The Race: UCI Grand Prix Cycliste Gatineau
The Course: 12 laps of a 10km rolling course
The Field: 1/2 women
The Finish: Laura finished 5th, I finished 9th
The night before Gatineau, my mother said goodnight to Jen and me in our shared hotel room and started to offer words of wisdom and inspiration. It was late, the lights were out, I was punchy from nerves, and suddenly I had the urge to call out into the darkness, “Feel the rhythm, feel the rhyme, get up now, it’s bobsled time!” I knew my mother would get the reference, but was thrilled when Jen followed immediately with “COOL RUNNINGS!”
I warmed up on the course and practiced taking the full roundabout just before the finish at speed so I knew what to expect come race time. Staging was uneventful – with 74 starters and a smooth 120k ahead, it didn’t feel critical to elbow my way to the front. Most of the race was equally uneventful. The course had only minor hills, Tibco and Optum kept everything very controlled, and the handful of attacks that spent time up the road didn’t seem to be a real threat. A Team Canada rider and another girl got away about halfway through and were joined some laps later by another Team Canada rider, but without representation from the other teams, I was confident the move was coming back.
There was a small crash in the middle of the field about halfway through the race that broke Jen’s shoe irreparably, ending her day. The rest of our team talked quickly about whether losing one of our sprinters would change our tactics, but we decided to stick to the finish plan. I continued to play it conservative, staying out of the wind and alert for any attempts to attack or bridge.
Around four laps to go, Tibco and Optum massed on the front of the field, cranked up the pace, and started to reel in the break. We had a minute to make up, but with the strength and numbers of the chasers, I wasn’t concerned. It was actually nice to have the pace pick up – it meant less shuffling in the field, so things felt safer and holding position was easier.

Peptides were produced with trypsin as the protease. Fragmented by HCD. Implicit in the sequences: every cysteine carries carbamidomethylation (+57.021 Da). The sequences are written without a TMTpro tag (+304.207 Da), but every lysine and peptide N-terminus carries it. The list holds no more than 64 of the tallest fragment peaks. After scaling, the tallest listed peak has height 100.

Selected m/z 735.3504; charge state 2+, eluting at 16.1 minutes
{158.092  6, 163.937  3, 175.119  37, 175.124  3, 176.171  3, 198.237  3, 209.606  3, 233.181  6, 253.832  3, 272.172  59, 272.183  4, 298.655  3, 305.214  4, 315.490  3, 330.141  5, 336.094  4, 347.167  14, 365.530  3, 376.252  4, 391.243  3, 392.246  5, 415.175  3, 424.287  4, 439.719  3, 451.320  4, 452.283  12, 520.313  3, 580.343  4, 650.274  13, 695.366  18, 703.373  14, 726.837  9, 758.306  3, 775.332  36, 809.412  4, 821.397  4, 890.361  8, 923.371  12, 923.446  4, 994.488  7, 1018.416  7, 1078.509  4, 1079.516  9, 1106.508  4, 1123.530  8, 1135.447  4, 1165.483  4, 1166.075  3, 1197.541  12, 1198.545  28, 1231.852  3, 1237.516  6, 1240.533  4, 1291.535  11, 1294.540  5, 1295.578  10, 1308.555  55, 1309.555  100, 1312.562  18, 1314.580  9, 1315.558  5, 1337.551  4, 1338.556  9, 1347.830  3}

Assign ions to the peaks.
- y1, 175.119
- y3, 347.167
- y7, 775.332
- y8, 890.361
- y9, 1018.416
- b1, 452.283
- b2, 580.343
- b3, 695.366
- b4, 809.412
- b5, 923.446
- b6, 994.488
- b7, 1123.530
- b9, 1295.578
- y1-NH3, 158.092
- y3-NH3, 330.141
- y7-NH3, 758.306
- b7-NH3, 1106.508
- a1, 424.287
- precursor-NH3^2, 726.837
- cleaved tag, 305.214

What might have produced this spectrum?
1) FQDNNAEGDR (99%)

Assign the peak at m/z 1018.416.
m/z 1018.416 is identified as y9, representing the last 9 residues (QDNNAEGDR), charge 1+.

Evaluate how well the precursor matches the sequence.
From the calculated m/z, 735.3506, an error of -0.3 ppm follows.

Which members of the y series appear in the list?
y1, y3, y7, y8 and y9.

We caught the break and then it was time for the last lap. The pace stayed quick enough to keep the field lined up and I held position towards the front (despite some poking elbows and actual hands-off-the-bars pushing). Coming into the final 1K, the field surged a bit and I slipped back a few wheels. Jamie and Laura were off to the right of the Tibco/Optum leadout train, so I stayed near them as we headed into the roundabout. I took the inside line, which gave me clear air to move but meant carrying less speed out into the finish. As soon as I hit the straightaway, I started sprinting. Laura was ahead of me and picked up 5th, while I crossed the line in 9th. Jamie and Leah (the rest of the remaining Team Colavita riders) weren’t far behind.
[Throughout the entire race, I kept thinking, “…get up now, it’s bobsled time!”]
I was happy with finishing in the top ten, but of course I immediately started analyzing the finish to think how I could have played it better. Part of the problem is that I’m still reacting to the race instead of being aggressive enough; if I had held my position better at 1k to go, I would have been in the leadout train, protected from the wind, in the outside (faster) line on the roundabout, and able to wait to start my sprint until closer to the line. As soon as the first mistake is made (losing a spot in the first few wheels), everything that comes after is about recovery and generally doesn’t lead to the best result.
As for the team, it was awesome to have Laura in the top five. Everybody rode well and communicated throughout the race, so it felt like we were really putting out a team effort. When Jen was definitively out, we regrouped and made sure we were still ready for the finish. For everything from feeds to staying motivated to moving up in the field, it felt like the team was there for each other. It was a good feeling and led to a good ending.
Now we’re headed to the National Championships (Mary, Jamie, Jackie, and me) and the Somerville Crit (Jen, Leah, Laura, Whitney).